Commonwealth Bank Teaching Awards
Townsville State High School (QLD)
Sarah Chapman’s passion for science education is infectious. With her team, she has built Townsville State High School into a magnet for parents and students who want to be prepared for jobs of the future – jobs which may not yet exist but will certainly require technical skills and scientific reasoning.
Sarah creates connections with other schools, universities, professional bodies and the media to advocate for high quality science teaching, and she is bringing the community along on the mission. The Townsville STEM Hub of 25 local organisations, which she initiated, presents events and competitions to an enthusiastic local audience.
She is also one of 10 inaugural Science and Technology Australia’s STEM ambassadors and she uses this platform to provide an educator’s perspective on influencing policy and the national STEM agenda.
Throughout this demanding schedule she has remained a committed classroom teacher as Head of Science, and students have clearly caught her inspiration. When she arrived at the school in 2004, barely 15 per cent of leavers chose a science-related course; now 74 per cent do so.
Sarah Chapman is a prolific and articulate champion who uses all possible means to promote science education to her students and the community.
The Head of Science at Townsville State High School has led a team that teaches aerospace studies – one of a handful of schools outside Brisbane to do so. She has worked with the ABC to gamify science concepts to make them engaging for young people, and she writes passionately and widely about how to encourage teenagers into studying STEM.
She collaborates with James Cook University to bring her approaches to regional schools and has founded the Townsville STEM Hub, comprising 25 local organisations, that runs science-based community events including robotics and photography competitions. She makes major contributions to the national STEM X Academy, which provides professional development programs for science and maths teachers, and to the Australian Science Teachers Association. Sarah is one of 10 inaugural Science and Technology Australia’s National STEM Ambassadors, and she has used this platform to provide an educator’s perspective on influencing federal policy and the national STEM agenda.
Despite the extraordinary demands on her time, Ms Chapman remains a committed classroom teacher, taking particular satisfaction from students who are inspired to take up a science career.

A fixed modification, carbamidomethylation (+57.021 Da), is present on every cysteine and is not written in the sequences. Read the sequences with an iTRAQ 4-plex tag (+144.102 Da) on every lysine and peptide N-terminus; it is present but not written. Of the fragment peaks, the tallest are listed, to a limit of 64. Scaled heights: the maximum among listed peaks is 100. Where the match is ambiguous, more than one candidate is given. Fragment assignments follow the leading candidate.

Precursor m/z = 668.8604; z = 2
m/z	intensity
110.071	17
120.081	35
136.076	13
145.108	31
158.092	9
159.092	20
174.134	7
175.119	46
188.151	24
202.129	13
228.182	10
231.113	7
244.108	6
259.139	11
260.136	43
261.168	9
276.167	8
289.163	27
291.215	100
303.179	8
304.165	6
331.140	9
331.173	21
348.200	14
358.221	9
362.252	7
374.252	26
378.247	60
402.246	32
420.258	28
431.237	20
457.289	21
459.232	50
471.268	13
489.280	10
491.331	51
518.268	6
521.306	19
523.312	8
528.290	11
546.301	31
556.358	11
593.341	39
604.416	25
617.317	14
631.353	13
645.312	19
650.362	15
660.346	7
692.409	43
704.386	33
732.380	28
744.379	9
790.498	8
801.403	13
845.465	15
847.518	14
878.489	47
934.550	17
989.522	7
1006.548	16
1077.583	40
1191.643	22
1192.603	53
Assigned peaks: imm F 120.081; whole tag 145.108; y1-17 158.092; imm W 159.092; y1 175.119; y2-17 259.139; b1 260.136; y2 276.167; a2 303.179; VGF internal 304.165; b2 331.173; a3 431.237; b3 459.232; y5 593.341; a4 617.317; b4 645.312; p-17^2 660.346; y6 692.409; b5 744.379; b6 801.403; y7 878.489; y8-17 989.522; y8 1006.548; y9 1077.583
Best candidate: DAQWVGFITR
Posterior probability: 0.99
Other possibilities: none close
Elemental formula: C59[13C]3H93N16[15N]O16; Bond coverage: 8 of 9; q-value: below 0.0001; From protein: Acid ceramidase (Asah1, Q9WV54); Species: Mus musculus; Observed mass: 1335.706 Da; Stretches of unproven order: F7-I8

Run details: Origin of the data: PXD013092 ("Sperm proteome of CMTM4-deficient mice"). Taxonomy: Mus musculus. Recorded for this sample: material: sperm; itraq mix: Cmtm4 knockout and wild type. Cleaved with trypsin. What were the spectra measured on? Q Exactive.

As one former student who took up a university place in medicine in 2018 attested: “If it weren’t for Ms Chapman, I would definitely not be on the career path that I am today. In year eight she saw my interest and she built it into a passion. She showed me how I could go on to medicine and push myself further.”
Ms Chapman joined the 759-student school as a graduate teacher in 2004 and has progressively transformed its science teaching, which is now a magnet for parents in the area who want to ensure their children are equipped for emerging careers.
At the time of her arrival, 15 per cent of students applying for university chose a science-based course; by the time her first Year 7 cohort graduated in 2009, the proportion had grown to 74 per cent.
One key to that success has been Ms Chapman’s outreach to local primary schools. She saw that students in the early high school years had too little knowledge of foundational science concepts to be able to engage with more advanced learning.
So she worked with primary teachers to design a more challenging curriculum, and also mentored them around science pedagogy. The learning dovetails into the Townsville High curriculum, allowing students to continue progressing at a consistent rate.
Their results reveal how the approach has succeeded, with A to C pass rates across Years 8 to 11 now averaging around 80 per cent. In Year 12, 96 per cent of students who take Biology, Physics, Chemistry now pass at Grade A to C – up from 55 per cent in 2006.
“The hands-on way I teach, allows students to experience science and learn not only to think like a scientist but work like one,” Ms Chapman said. “I see transformations in students when they realise they can make a difference in the world they live in, and in their own lives.”